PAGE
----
Are bed in a box mattresses good quality? Here’s what two mattress manufacturers had to say


Bed-in-a-box mattresses are everywhere; we investigate if you’re sacrificing quality for convenience

The bed-in-a-box phenomenon has well and truly taken hold in the mattress industry. Vacuum-packed, rolled and boxed is the way that most people buy their new mattress nowadays. But are mattress in a box models actually any good, or it is still better to seek out a traditional option, shipped flat?

We’ve tried out both types, and both make appearances in the TechRadar best mattress ranking. To get a more definitive overview (and bust some myths about bed-in-a-box mattresses) I spoke with two major mattress makers. So are mattress in a box models actually any good?

The main potential quality issue is that the process of vacuum-packing and rolling a mattress might damage it and make it less durable in the long term. Having toured a mattress factory and observed how the packaging process works, it does seem a little brutal (although admittedly impressive, to see the compact size a massive mattress can be reduced to).

Unsurprisingly, the answer to this question depends on who you ask. Byron Golub, Vice President of Product & Merchandising at Saatva, says that the vacuum-packing can start to wear away the foam layers before you’ve even slept on a mattress.

“Foam is like a sponge, and it has tiny cells that can break when you compress them,” he says. “Enough of the cells will break that the lifespan, and support, offered by the mattress will be reduced.” Most mattresses will also be folded down the middle before being rolled, which Byron points out could particularly damage the important central third section, which sits underneath the sleeper’s lumbar.

However, Saatva sells traditional mattresses, delivered flat rather than rolled and boxed (including TechRadar’s #1 best mattress, the Saatva Classic). So Byron is a little biased. For balance, I also spoke to a boxed mattress specialist…

Tim Dilworth is Chief Operating Officer at 3Z Brands, which makes some of our top bed-in-a-box mattresses from the likes of Helix and Brooklyn Bedding. He agrees that if a mattress is left compressed in its box for a long period of time, say longer than three months, then the foams can become compromised, and may not expand properly when they are finally unleashed from their wrappings.

3Z Brands is mindful of this, and makes its mattresses to order, so they’re only ever in their box for a handful of days. Tim points out that many boxed mattresses actually use higher-quality materials, including denser foams, purely so they can handle the compression process without being damaged.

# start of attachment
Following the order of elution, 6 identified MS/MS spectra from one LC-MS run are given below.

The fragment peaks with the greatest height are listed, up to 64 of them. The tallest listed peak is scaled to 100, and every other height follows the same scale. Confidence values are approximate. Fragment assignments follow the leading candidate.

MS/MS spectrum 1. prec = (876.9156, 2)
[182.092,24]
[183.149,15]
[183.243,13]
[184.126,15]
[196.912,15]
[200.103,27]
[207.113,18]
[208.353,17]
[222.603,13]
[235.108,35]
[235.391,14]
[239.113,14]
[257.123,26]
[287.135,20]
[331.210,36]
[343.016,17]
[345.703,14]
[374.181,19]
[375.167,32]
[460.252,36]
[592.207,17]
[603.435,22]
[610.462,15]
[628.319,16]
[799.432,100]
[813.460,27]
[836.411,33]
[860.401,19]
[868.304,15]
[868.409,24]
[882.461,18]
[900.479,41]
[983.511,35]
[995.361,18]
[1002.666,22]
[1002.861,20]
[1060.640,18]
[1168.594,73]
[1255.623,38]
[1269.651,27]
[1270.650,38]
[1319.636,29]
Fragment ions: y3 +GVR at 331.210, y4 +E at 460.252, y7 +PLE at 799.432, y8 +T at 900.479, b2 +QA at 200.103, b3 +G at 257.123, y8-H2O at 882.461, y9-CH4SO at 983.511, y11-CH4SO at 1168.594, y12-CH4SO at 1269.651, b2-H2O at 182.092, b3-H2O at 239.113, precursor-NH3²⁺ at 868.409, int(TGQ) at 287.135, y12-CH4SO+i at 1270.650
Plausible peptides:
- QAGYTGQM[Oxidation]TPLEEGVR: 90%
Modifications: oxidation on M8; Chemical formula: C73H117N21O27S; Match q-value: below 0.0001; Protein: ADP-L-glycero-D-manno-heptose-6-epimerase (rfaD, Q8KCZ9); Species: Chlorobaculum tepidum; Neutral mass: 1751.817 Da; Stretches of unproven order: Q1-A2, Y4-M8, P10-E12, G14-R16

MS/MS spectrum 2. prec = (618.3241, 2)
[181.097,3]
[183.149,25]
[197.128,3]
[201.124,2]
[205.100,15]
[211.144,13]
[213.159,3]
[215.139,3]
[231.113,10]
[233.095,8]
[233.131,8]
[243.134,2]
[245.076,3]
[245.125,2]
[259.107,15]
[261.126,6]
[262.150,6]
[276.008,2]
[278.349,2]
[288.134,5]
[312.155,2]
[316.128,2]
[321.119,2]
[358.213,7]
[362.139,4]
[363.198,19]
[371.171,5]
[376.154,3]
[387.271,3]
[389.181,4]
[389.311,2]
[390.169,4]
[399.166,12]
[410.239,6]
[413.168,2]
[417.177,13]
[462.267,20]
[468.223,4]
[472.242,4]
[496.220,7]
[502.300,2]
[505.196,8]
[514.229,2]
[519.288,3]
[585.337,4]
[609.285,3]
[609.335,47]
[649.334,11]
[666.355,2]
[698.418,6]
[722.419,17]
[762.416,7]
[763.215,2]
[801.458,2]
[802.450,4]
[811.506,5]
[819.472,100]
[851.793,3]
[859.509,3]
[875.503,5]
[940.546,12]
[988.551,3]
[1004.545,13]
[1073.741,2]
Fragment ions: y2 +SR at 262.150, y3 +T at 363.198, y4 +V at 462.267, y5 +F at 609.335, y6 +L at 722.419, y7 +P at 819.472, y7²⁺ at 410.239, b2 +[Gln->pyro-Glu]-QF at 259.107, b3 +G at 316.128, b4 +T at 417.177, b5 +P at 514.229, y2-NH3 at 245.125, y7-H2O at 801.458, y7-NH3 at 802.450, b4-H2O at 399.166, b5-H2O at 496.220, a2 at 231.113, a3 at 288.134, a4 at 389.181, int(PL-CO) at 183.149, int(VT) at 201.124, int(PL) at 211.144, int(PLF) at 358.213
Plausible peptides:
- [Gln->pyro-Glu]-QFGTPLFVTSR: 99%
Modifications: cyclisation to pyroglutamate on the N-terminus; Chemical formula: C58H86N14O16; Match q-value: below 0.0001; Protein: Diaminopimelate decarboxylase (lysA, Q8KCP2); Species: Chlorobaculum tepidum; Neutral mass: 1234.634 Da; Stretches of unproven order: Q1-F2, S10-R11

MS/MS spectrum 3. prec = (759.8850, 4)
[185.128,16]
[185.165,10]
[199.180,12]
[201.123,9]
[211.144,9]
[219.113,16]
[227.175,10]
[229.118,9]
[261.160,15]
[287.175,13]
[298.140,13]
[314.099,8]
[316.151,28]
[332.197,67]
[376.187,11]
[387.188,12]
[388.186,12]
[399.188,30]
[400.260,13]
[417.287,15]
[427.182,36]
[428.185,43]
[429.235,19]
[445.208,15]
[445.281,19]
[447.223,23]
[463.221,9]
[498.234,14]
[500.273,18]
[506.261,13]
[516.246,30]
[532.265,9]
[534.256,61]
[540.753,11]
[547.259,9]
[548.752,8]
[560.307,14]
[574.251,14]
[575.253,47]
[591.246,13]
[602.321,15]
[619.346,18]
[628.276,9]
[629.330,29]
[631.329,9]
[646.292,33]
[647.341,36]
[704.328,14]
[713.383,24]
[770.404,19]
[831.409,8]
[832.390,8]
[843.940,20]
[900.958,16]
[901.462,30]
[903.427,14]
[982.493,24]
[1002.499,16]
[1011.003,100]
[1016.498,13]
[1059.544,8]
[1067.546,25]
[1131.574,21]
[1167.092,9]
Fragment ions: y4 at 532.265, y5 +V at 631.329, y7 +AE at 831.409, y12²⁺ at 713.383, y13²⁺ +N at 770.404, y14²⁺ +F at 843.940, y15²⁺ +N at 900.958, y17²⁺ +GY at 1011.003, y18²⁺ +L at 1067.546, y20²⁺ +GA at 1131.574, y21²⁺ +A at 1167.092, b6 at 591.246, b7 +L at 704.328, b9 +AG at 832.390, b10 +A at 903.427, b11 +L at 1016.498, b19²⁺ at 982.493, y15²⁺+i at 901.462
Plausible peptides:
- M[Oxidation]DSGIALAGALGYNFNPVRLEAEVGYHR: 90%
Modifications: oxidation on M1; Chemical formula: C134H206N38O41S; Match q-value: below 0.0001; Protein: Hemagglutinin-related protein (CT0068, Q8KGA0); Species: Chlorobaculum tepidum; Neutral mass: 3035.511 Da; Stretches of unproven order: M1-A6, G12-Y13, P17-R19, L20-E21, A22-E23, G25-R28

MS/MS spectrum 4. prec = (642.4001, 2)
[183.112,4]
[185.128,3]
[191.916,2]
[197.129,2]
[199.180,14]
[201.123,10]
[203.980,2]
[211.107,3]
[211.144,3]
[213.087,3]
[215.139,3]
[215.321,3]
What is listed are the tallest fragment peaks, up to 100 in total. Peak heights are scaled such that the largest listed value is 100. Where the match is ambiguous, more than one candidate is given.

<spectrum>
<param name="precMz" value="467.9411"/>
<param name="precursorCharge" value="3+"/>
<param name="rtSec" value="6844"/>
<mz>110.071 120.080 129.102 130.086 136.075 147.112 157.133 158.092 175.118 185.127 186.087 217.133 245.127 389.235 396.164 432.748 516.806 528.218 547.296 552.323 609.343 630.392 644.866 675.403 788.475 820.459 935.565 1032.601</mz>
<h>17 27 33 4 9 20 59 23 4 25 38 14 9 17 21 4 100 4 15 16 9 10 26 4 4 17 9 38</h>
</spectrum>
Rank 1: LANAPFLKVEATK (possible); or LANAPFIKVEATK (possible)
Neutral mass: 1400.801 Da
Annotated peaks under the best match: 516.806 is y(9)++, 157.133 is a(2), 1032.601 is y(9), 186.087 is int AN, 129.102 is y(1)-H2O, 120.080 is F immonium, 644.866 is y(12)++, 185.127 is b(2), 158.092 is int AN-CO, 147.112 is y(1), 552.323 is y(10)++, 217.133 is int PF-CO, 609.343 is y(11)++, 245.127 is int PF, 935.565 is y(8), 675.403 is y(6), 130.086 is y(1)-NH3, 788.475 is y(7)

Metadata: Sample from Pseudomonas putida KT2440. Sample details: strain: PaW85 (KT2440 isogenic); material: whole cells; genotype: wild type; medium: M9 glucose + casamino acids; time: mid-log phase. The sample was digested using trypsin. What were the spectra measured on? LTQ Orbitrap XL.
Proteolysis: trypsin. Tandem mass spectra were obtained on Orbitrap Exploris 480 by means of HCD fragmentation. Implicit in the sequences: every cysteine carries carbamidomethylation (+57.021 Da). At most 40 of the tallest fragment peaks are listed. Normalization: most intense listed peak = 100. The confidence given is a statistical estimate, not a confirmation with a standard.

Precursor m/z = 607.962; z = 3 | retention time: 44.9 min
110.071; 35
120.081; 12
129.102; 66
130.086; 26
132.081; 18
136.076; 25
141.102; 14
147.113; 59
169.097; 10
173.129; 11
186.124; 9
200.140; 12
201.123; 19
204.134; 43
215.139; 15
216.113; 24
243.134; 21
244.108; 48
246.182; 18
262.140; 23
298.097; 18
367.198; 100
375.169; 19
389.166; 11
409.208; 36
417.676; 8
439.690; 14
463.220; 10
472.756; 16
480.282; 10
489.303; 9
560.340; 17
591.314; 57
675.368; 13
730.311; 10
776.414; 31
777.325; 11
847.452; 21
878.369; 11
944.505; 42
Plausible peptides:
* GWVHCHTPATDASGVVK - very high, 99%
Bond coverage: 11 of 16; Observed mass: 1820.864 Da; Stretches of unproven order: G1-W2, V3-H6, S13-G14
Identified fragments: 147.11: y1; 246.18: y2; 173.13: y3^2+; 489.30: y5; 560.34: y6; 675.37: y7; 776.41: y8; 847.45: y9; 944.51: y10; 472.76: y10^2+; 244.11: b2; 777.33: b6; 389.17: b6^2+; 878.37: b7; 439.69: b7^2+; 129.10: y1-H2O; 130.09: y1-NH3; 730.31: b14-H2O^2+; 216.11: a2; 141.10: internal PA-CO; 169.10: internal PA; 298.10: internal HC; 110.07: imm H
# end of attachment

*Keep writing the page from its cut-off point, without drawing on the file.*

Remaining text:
“Generally roll-packed beds have… higher quality raw materials in them, because there’s a little bit of rigor that takes place on that bed when it is rolled and put in a box,” he explains. “As a consumer, for the most part, you’re getting a better product, pound per pound, [with a boxed mattress] versus if you’re going to sort of a discount store down the street.”

Fiberglass is sometimes used in mattresses as a flame retardant. It’s not the case with all models (we have a guide to the best mattresses without fiberglass that explains further) but where it is used, it needs to remain securely enclosed within the mattress. Byron raises the point that when a mattress is compressed, it could damage the casing, potentially leading to fiberglass shards escaping into the room.

Tim agrees that that is a potential danger, and suggests checking that your boxed mattress doesn’t use fiberglass, if you’re concerned about this. It’s important to note that this isn’t specifically a boxed mattress thing, but more a cheap mattress thing. There are a number of (more expensive) alternatives, including fire-resistant fabric or wool (often used in organic mattresses).

If you’re investing in a new mattress, you’ll want it to be nice and durable – a decent mattress should last seven to 10 years. “Mattresses that are compressed, rolled up, and stuffed in a box are not going to offer the same long-lasting performance as a premium product delivered intact,” asserts Byron.

However, it’s not that straightforward. In our experience, how durable a mattress is is more to do with the quality (and price) than whether it’s boxed or not. You can get very sturdy, well-made beds-in-boxes, and you can get poor-quality traditional mattresses that start to show signs of wear almost immediately.

Where there might be a bit of a difference is in the thickness of coil used. To make compression possible, bed in a box mattresses might uses higher-gauge (i.e. thinner) coils, which are less durable than lower-gauge (thicker) coils. Tim points out that higher-gauge coils are more responsive and flexible than lower-gauge ones, which means they’re better suited to certain types of mattresses, even if they might less time.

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